No matter where you’re from, there’s one topic that will never disappoint when you want to break the ice and connect with other people – food!
Meanwhile, in today’s puzzle, taste flavours from all around the world.
First up is oyster, which is one of the earliest foods eaten by humankind. Archaeologists have found fossilized oyster shells from several coastal civilisations, dating back to the Stone Age. For instance, a cave in South Africa showed evidence of oyster dinners from 164,000 years ago! But it was the Greeks who became the first to cultivate oysters and eat them as a delicacy in the 13th century BC. If you like this delicacy, you may enjoy our summer recipe for grilled oysters.
Another delicious item that is one of the oldest known horticultural crops is garlic. According to the US Agricultural Research Service, there is historical evidence for its use by the Babylonians 4,500 years ago, and Egyptian and Indian cultures 5,000 years ago. This member of the onion family grows wild in Central Asia and is also produced in China and India. Today, cuisines across the world – from Italian to Indian – use garlic liberally in their dishes, as it pairs incredibly well with most vegetables and meats. Try making focaccia bread, where garlic is a key ingredient or make a meal out of garlicky curried mung beans.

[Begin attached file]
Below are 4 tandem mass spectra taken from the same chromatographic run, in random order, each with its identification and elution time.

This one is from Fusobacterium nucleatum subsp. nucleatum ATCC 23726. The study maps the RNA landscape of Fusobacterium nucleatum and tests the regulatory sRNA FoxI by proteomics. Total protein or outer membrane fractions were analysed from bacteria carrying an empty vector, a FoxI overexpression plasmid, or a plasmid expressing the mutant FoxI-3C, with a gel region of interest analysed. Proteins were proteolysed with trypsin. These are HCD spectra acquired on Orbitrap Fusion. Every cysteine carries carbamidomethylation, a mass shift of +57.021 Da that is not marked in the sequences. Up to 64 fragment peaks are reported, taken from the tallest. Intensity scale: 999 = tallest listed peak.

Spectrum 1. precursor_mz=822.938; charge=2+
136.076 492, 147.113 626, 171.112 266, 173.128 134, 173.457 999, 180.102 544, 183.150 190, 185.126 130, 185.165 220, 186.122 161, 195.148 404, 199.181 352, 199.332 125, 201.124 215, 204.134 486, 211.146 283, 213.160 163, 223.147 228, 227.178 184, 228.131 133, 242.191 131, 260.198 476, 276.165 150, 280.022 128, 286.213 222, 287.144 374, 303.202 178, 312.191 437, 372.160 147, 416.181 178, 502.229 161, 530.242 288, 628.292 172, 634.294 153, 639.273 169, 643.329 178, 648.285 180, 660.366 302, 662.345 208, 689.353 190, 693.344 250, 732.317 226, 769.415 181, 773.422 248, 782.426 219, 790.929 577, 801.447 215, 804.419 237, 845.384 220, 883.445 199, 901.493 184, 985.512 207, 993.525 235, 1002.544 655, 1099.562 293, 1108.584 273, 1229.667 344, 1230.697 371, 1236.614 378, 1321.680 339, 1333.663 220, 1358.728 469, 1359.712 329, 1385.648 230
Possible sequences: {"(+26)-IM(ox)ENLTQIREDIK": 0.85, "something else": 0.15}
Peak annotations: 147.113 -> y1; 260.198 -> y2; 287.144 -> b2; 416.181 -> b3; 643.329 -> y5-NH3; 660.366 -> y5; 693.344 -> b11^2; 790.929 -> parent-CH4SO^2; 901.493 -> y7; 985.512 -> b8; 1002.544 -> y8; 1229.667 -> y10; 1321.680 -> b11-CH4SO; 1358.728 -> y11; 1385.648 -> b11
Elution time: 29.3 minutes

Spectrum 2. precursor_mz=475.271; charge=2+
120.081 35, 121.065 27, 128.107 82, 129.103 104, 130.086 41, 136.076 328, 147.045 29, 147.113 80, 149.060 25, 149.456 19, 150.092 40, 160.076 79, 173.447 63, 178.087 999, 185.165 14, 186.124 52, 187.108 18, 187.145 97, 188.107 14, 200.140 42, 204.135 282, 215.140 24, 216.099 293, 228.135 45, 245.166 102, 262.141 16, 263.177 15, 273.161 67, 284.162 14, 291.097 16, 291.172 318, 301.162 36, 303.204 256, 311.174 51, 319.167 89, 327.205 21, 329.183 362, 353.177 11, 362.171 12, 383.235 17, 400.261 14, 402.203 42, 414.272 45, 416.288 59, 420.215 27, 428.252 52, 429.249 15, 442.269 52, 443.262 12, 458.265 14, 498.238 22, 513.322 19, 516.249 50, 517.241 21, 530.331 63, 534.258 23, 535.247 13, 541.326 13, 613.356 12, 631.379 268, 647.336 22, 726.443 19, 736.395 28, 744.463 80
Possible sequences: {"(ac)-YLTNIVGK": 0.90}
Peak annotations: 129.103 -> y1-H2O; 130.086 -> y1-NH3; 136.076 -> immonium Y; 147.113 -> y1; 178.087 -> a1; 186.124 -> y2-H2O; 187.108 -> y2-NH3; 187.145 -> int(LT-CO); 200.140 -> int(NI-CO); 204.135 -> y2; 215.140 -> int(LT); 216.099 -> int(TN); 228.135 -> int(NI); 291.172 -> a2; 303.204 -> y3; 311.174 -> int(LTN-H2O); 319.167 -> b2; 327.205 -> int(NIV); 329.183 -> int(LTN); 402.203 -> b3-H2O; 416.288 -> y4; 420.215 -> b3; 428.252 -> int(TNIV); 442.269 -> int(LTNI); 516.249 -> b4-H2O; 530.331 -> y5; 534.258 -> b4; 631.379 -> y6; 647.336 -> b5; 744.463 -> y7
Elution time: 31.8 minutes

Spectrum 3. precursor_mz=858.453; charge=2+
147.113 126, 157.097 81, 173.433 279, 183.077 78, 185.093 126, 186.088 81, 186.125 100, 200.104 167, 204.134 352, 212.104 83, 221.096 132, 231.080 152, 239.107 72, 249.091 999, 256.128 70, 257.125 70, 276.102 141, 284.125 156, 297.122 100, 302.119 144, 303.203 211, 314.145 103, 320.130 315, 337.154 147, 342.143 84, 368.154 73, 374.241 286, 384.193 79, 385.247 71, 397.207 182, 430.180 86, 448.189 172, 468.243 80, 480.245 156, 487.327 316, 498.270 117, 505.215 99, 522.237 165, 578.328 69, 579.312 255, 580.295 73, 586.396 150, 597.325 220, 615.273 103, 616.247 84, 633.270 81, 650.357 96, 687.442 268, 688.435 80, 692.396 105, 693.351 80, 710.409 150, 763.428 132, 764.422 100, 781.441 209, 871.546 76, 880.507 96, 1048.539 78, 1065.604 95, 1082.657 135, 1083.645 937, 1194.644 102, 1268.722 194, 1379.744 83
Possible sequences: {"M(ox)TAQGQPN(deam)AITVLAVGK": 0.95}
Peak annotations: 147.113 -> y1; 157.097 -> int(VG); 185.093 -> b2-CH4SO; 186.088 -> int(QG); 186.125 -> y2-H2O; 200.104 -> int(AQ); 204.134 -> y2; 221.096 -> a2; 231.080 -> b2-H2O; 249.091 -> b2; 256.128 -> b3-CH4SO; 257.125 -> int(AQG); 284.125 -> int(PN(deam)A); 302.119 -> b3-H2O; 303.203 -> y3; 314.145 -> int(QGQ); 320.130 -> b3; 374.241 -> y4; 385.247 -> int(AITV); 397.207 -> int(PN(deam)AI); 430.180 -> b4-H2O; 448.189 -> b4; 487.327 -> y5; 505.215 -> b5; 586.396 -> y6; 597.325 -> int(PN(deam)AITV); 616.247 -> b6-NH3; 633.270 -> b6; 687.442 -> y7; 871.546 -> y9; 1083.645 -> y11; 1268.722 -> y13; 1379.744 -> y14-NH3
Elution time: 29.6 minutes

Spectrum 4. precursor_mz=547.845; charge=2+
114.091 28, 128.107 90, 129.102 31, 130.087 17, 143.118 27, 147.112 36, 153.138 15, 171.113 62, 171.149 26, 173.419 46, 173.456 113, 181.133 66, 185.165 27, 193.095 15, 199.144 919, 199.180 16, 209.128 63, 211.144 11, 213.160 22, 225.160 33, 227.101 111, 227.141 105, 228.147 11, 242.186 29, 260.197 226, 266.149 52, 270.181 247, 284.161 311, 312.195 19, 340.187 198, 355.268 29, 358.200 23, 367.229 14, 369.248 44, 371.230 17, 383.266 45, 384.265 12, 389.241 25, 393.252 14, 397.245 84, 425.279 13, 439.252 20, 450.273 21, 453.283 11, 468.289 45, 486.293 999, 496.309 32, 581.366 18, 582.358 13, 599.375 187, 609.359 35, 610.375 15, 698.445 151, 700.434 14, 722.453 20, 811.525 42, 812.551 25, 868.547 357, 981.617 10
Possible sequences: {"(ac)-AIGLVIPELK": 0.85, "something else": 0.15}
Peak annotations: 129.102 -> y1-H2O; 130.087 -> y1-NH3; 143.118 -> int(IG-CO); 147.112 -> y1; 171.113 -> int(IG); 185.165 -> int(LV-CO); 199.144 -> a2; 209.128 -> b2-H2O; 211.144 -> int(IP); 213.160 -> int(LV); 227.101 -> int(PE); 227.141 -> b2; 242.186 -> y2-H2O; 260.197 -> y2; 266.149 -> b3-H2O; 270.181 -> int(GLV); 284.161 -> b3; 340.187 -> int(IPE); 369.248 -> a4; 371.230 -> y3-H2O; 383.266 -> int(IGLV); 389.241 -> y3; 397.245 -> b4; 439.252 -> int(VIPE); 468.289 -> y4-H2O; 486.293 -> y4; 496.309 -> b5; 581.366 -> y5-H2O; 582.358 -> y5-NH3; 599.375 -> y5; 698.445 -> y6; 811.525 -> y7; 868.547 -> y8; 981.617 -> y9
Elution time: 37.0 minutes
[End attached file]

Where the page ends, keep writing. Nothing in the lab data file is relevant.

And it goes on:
A fascinating word in today’s puzzle is saffron, a spice with a rich history, obtained from the flower of the crocus sativus. But interestingly, it wasn’t always used for food. Saffron-based pigments have been found in paints used to depict beasts in Iraqi cave art that is approximately 50,000 years old! The cultivation of saffron dates back to more than 3,000 years, and although it is native to Greece and Iran, it is also grown in Morocco and India. Saffron is considered the world’s costliest spice by weight. It takes 4,500 flowers to make just one ounce (28 grams) of saffron because each flower comprises only three saffron strands! The fragrant spice is used in a variety of foods. Try a fusion dessert recipe for churros with saffron rabri or a savoury chicken with saffron rice.
Lastly, wasabi, too, has interesting origins. The wasabi plant is a relative of mustard, cabbage and radish, and was first used by the Japanese medicinally, rather than as a condiment. It was served along with sushi or sashimi, because it was thought to prevent digestive issues or food poisoning from the raw fish. Modern science proved this theory right! Wasabi contains allyl isothiocyanate, a natural insecticide. Enjoy wasabi prawns with this quick recipe.
Head over to the Word Search and discover more food related words. Don’t forget to tell us if you enjoyed it at firstname.lastname@example.org.